1. Support member libraries' preservation programs by assisting with needs assessment and long-range planning. This includes advocacy, publication, and development of educational and training programs.
  2. Assist in assessing the scope of preservation activity in ARL libraries (e.g., the Preservation Statistics Survey).
  3. Promote education and training for preservation managers, technical specialists and generalists. Provide management information for preservation administrators; develop training programs for them, especially in electronic technologies as a preservation strategy; and integrate more preservation information into library school curricula.
  4. Support effective bibliographic control of preservation-related records. Complete retrospective conversion of the National Register of Microform Masters master file; examine issues related to bibliographic control of digitized files.
  5. Monitor technological developments, keeping members informed and recommending action where appropriate.

Five initiatives were recommended for ARL and its membership to consider:

  1. Establish a national coordinated serials preservation project. Long runs of serials have become brittle, or rare, or both, but there are obstacles to filming them. Not only are holdings typically incomplete, but there is often no information on which parts of a run are actually missing. This makes interlibrary loan awkward, because there is often no way to tell which library is able to send the missing parts. A three-phase pilot project in a core discipline important to ARL libraries and users is outlined.
  2. Review the ARL preservation effort to date, and identify new targets and selection methods. The large-scale microfilm project of the last ten years has preserved a large number of paper-based materials, but vast quantities remain at risk. The problem of identifying them has become increasingly difficult and expensive. There is no way to tell which subject areas have been covered more, or less, comprehensively than the others. The subject approach to selection for preservation will become less and less productive. Alternative bases for selection are suggested, preferably selection by use. An updated and reactivated Conspectus could serve as a national preservation database; this was one of the original purposes of the Conspectus. Working groups on database development and on selection are recommended.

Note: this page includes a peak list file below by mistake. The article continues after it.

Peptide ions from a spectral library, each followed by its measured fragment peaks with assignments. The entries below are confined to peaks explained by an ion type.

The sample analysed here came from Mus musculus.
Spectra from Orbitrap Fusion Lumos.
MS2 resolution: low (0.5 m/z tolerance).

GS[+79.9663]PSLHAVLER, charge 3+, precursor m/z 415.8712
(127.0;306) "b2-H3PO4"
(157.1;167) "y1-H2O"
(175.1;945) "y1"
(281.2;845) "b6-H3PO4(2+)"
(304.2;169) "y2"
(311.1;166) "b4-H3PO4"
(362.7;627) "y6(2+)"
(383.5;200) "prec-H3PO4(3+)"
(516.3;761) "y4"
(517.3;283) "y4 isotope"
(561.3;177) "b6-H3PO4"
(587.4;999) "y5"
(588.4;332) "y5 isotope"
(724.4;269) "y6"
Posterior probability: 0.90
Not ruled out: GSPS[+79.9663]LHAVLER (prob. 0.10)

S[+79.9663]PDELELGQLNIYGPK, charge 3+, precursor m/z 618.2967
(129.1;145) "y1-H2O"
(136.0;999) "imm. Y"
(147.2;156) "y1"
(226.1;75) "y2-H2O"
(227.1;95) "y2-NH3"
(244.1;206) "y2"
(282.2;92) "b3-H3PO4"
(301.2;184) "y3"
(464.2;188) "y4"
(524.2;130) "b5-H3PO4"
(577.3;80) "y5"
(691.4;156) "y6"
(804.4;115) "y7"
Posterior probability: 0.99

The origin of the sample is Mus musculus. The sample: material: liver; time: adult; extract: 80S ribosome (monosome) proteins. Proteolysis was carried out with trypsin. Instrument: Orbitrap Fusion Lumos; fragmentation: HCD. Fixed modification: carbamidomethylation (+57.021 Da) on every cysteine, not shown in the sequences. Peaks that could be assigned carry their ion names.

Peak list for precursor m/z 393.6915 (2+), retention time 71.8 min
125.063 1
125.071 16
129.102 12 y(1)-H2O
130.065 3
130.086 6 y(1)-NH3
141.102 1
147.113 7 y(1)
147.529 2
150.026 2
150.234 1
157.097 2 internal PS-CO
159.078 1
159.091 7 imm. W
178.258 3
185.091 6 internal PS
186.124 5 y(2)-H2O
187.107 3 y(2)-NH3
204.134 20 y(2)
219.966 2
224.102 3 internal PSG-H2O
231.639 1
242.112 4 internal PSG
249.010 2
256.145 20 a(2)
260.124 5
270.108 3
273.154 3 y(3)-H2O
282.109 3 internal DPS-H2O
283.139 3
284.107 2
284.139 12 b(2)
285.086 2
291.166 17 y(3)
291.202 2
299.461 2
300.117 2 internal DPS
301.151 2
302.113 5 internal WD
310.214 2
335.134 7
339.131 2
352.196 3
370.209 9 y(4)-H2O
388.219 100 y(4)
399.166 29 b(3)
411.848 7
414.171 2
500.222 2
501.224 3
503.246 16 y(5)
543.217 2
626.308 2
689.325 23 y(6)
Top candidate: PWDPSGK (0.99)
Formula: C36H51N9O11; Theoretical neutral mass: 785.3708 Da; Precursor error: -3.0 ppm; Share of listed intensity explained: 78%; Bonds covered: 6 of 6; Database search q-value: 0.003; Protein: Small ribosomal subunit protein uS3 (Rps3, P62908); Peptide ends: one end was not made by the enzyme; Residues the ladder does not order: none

3. Develop cost models for preservation decision making. This would enable the preservation administrator to compare the cost effectiveness of various strategies for preserving collections with different condition, use and value.
  4. Identify and support new preservation-related standards. These are needed for the use of digital technologies for preservation purposes, optimal environments for long-term storage of library materials, library binding processes and maerials, and methods for conserving artifacts. Where no standards exist, means of achieving consensus should be developed, and ARL libraries should be represented in groups that identify standards for development.
  5. Commend the work of the Commission on Preservation and Access Science Research Council. This should be done formally through a letter from ARL leadership, and reported widely in the library literature.